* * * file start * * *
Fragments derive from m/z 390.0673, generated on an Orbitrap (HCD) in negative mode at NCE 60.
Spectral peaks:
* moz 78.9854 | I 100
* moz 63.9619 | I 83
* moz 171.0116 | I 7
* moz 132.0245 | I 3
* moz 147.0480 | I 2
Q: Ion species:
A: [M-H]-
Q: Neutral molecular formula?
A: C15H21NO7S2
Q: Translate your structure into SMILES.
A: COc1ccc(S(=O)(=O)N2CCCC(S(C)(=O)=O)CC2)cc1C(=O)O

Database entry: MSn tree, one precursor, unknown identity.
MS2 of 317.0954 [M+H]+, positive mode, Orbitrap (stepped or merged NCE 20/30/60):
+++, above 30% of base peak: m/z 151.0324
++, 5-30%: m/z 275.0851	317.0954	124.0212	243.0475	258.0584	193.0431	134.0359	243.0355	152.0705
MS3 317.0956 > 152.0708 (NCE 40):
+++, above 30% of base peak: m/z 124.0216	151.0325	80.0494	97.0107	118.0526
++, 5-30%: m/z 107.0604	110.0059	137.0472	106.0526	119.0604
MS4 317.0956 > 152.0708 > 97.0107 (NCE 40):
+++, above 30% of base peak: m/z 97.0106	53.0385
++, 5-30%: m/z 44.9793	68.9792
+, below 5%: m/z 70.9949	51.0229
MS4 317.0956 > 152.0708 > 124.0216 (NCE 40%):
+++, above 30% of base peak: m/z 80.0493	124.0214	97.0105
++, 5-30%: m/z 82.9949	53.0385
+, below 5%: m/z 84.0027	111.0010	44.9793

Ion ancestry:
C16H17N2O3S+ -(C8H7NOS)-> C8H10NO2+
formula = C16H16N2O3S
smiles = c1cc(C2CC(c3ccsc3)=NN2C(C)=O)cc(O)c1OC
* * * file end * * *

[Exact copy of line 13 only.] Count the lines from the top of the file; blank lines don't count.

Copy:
A: COc1ccc(S(=O)(=O)N2CCCC(S(C)(=O)=O)CC2)cc1C(=O)O